But that's assuming that the technology is what sparks, or even necessarily enables genius. Do you honestly think an imagination as fertile and prolific as Bach's wouldn't have found some way to express itself, harpsichord or not? The catch, of course, is that, a thousand years earlier, Bach's genius might not have been in the position for its products to be passed down to subsequent generations. Does that mean it isn't genius? Is genius only that which proves useful or beautiful after the creator is gone? And now we've opened the door to aesthetics.
And that's as good a place as any to stop, I think. Because the aesthetics of being a classical musician in the 21st century can sometimes seem to be as much a rebuke to technology as it is enabled by it. Practitioners have shown characteristically human ingenuity in leveraging technological advances in making a musical career at the same time that the actual musical practice--instruments that still demand inefficient courses of mastery, an ideal of live, fallible performance--persistently and joyously occupies a space that, at least from one vantage, exists in spite of the human addiction to technology. Technological advance is neither good nor bad; it's good and bad, the sort of rich gray area that, even in an era of dazzling technological power, artists will most incisively make their playground.
[excerpted from today's xkcd multi-post]
No, not really alive alive.
Or, as Kelly would explain it:
By Molly Sheridan
"Technology is anything invented before you were born."
"Technology is anything that doesn't quite work yet."
--Kelly jokes about how other people define technology
I admit that sometimes Kelly's book made me nervous, like trapped on a speeding train nervous.
This was not the only pop culture parallel I drew. One of the points he grounds his argument on is the idea that certain ideas and developments have been and will continue to be inevitable, in that they have historically been simultaneously and independently invented or evolved as solutions to certain challenges. Our world will not be stopped. Shades of the two almost-identical versions of the world in the sci-fy tv show Fringe, anyone?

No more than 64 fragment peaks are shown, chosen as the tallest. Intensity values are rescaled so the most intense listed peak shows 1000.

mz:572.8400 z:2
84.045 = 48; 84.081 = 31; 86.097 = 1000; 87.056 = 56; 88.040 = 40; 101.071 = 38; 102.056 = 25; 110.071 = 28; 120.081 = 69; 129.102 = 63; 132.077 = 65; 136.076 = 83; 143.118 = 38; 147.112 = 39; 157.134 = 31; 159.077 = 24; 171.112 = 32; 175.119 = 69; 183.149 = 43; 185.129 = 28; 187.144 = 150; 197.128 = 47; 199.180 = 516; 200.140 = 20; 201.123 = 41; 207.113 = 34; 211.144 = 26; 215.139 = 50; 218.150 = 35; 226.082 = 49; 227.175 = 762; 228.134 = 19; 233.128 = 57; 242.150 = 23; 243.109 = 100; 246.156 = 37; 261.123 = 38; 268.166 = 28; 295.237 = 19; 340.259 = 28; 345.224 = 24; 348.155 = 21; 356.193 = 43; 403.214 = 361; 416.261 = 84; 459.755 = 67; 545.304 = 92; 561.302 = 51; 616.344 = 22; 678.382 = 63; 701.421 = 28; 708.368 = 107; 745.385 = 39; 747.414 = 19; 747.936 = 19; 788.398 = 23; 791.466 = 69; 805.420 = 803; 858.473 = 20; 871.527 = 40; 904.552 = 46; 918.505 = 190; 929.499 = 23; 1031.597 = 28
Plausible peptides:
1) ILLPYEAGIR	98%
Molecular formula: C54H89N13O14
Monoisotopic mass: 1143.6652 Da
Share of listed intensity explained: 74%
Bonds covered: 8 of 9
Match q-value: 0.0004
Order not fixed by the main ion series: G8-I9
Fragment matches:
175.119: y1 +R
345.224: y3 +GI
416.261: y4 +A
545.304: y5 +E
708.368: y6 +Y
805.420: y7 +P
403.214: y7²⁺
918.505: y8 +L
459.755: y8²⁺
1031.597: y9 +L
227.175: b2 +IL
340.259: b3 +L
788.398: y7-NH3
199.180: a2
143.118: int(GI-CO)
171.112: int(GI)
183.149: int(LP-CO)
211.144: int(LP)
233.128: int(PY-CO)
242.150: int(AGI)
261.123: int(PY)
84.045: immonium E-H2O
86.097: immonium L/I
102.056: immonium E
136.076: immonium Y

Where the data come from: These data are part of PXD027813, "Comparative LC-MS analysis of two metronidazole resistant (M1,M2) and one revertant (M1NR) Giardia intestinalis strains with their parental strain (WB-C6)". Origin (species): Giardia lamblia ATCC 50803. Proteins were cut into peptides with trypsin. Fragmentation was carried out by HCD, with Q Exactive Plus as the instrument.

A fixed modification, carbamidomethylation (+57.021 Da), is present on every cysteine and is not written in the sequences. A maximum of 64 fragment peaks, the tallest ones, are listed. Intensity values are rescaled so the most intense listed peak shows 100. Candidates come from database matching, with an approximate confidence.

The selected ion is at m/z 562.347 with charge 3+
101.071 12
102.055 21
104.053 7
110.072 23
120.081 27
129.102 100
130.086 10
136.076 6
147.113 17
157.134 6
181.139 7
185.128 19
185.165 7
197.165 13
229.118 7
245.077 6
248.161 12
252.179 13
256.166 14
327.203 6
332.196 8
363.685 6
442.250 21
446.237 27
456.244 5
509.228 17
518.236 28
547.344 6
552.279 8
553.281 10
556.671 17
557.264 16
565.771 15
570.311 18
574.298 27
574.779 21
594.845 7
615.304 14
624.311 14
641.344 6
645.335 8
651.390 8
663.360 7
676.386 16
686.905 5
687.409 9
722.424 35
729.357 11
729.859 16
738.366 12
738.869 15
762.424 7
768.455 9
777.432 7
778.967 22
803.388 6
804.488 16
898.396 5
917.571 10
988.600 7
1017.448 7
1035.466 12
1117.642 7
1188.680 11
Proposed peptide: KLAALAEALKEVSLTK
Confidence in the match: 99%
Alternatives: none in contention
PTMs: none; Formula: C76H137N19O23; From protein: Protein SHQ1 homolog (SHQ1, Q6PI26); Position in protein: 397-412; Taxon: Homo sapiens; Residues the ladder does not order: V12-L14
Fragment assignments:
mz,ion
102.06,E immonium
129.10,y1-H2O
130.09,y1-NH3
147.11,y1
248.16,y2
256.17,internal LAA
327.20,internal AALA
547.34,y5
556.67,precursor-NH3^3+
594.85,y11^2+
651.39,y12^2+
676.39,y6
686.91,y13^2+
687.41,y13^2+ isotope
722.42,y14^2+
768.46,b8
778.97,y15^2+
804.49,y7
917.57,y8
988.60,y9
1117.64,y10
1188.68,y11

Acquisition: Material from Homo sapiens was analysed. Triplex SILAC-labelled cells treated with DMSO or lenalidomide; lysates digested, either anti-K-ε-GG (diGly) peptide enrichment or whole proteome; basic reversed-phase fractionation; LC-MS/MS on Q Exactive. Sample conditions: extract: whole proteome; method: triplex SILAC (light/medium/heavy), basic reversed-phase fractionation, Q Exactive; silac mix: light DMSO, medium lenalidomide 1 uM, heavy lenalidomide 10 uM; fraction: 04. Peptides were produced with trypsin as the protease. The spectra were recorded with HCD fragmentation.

Perhaps I found this idea particularly beautiful, as well as musically related, because it gave me repeated flashbacks to one of the most lovely quotes I can recall from a NewMusicBox composer interview. Wendy Carlos was talking about the power of music and she noted:
And an essential part of music is to connect with our shared inner feelings, to recognize the connections and know that you're not alone. We're born alone; we die alone. In between we have music, and a great gift it is, too. It's in there with our social structures: families and friends and loved ones, a shared humanity. I like to think of it as the old metaphor of two ships at sea. We flash our signal lights as we pass one another. It makes life less lonely. It's wired into us. If music were taken away from us, I do believe we would invent it again. In a few generations, we would develop it all over again.
Marc has already pointed out one of the most immediate connections between the proliferation of technology and music-making, that is, the evolution and development of instruments. He's exactly right--there's a deep, sometimes invisible relationship between the musical technology we choose to adopt and the music that results. (There's also Kelly's own what-if-Bach-didn't-have-the-harpsichord contrafactual, which I find mildly ridiculous for reasons I might get into before week's end.) But is there a connection to be made on a more abstract scale? I think there is-and is has to do with the whole idea of the Technium.
Whether you buy it or not, or even treat it as a metaphor or not, the Technium is an othering strategy: it puts technology out there, in its own realm, a realm related to--but not necessarily contained within--the realm of human behavior and responsibility. Kelly is aware of the impulse behind othering; he mentions it in his discussion of the Industrial Revolution (p. 41):
Kelly's remedy for this illusion, though, still keeps technology outside, only as as "action": "No longer a noun, technology was becoming a force--a vital spirit that throws us forward or pushes against us."
The worst by-products of the industrial age-black smoke, black river waters, blackened short lives working in the mills-were so remote from our cherished self-conception that we wanted to believe the source itself was alien.... When technology appeared among our age-old routines, it was set outside ourselves and treated like an infection.